CEO, whose company had been telling investors to monitor his
Twitter feed since 2013, sent Tesla shares soaring by tweeting
"funding secured" to take the publicly listed company private.
The SEC opened an investigation: It found Musk at the time had
not even discussed key deal terms with any potential funding
source, SEC court filings later showed.
Musk says funding was secured.
In September 2018, agency officials told Musk he had a
choice: Fight stiff charges over the tweet in court or settle
and suffer lesser penalties, one of the sources said. Tesla
shares were around $300 compared with more than $630 today after
a five-for-one stock split in 2020. Musk agreed to settle.
During the April 4, 2019 hearing, in comments to the SEC
about the settlement's language on what tweets should be vetted,
Nathan said, "This case is unusual." Her exploration of the
terms of the settlement has not previously been reported in
The settlement required Tesla to establish a process for
overseeing all of Musk's communications about the company,
including hiring or designating an "experienced securities
lawyer" to vet social media posts. Musk also agreed that he
would certify in writing that he had complied, and provide
proof; and to step down as Tesla chair while remaining CEO. No
end-date was set for the arrangement.
The vetting process required that Musk seek pre-approval for
written communications including tweets that contained "or
reasonably could contain" information material to Tesla
But the decision on whether they contained material
information was left to Musk and Tesla.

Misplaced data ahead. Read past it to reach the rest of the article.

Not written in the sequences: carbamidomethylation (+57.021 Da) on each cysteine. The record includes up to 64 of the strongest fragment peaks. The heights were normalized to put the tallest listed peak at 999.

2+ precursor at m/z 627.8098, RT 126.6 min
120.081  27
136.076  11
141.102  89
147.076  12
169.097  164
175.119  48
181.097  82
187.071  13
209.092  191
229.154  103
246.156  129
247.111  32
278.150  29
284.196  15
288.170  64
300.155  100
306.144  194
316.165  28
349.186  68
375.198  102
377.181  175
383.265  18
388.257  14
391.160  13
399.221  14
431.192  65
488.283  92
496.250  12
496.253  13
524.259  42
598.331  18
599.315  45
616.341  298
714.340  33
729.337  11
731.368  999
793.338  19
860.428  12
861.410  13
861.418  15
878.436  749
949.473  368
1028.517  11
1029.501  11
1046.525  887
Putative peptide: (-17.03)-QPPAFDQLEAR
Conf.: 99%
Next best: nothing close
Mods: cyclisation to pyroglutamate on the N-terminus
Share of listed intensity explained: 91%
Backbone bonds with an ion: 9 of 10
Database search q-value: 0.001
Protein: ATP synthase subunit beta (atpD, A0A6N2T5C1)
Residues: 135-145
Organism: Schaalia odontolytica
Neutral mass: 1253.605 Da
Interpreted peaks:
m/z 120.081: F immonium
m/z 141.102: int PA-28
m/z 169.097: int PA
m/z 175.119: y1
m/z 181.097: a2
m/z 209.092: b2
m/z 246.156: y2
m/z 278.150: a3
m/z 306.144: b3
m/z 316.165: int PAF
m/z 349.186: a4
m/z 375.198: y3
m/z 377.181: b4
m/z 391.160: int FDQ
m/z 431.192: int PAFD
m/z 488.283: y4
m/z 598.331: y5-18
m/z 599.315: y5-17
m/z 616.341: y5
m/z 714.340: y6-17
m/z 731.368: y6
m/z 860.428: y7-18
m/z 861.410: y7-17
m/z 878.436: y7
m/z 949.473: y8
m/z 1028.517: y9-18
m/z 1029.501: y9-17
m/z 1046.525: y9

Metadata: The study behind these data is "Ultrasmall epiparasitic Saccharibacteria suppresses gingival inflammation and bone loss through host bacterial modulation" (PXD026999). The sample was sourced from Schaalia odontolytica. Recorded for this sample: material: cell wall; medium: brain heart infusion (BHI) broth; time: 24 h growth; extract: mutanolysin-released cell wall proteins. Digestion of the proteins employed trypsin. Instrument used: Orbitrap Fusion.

Less than six months later, on Feb. 19, 2019, Musk tweeted
that Tesla would make "around 500k" cars that year. If unvetted,
this was arguably a violation of the settlement because
production figures can be market sensitive information, SEC
officials said in court filings.
The SEC staff asked Tesla whether Musk had submitted the
tweet for vetting. He had not, Tesla attorneys told the SEC.
The SEC said in the court complaint that when it looked into the
Feb. 2019 tweet, it found Musk had not sought pre-approval for
any Tesla-related tweets since the vetting system started. Its
attorney told the court, "Mr. Musk has tweeted upward of 80
times about Tesla, and the SEC thought nothing of it. We assumed
that everyone was proceeding in good faith."
Tesla attorneys said in a court filing Musk had not sought
pre-approval because he "has not tweeted material information
For SEC officials, Musk's violation was clear, four of the
sources told Reuters.
In April 2019 they went to the New York court to argue that
Musk should be held in contempt of court a serious charge that
can result in fines or jail. The SEC wanted the court to order
Musk to report monthly to the agency on his compliance and
enforce escalating fines for violations, its lawyer told the
judge at the hearing.
SEC officials felt they had the upper hand because they
believed the violation was unambiguous, said the four sources,
two of whom have direct knowledge of the matter.
Following a 1976 Supreme Court ruling, the SEC's rules have
defined material information that a public company must disclose
as matters "a reasonable investor" would likely consider
important. The regulator's requirement in the deal with Musk was
broader than that, it told the court: "We would argue it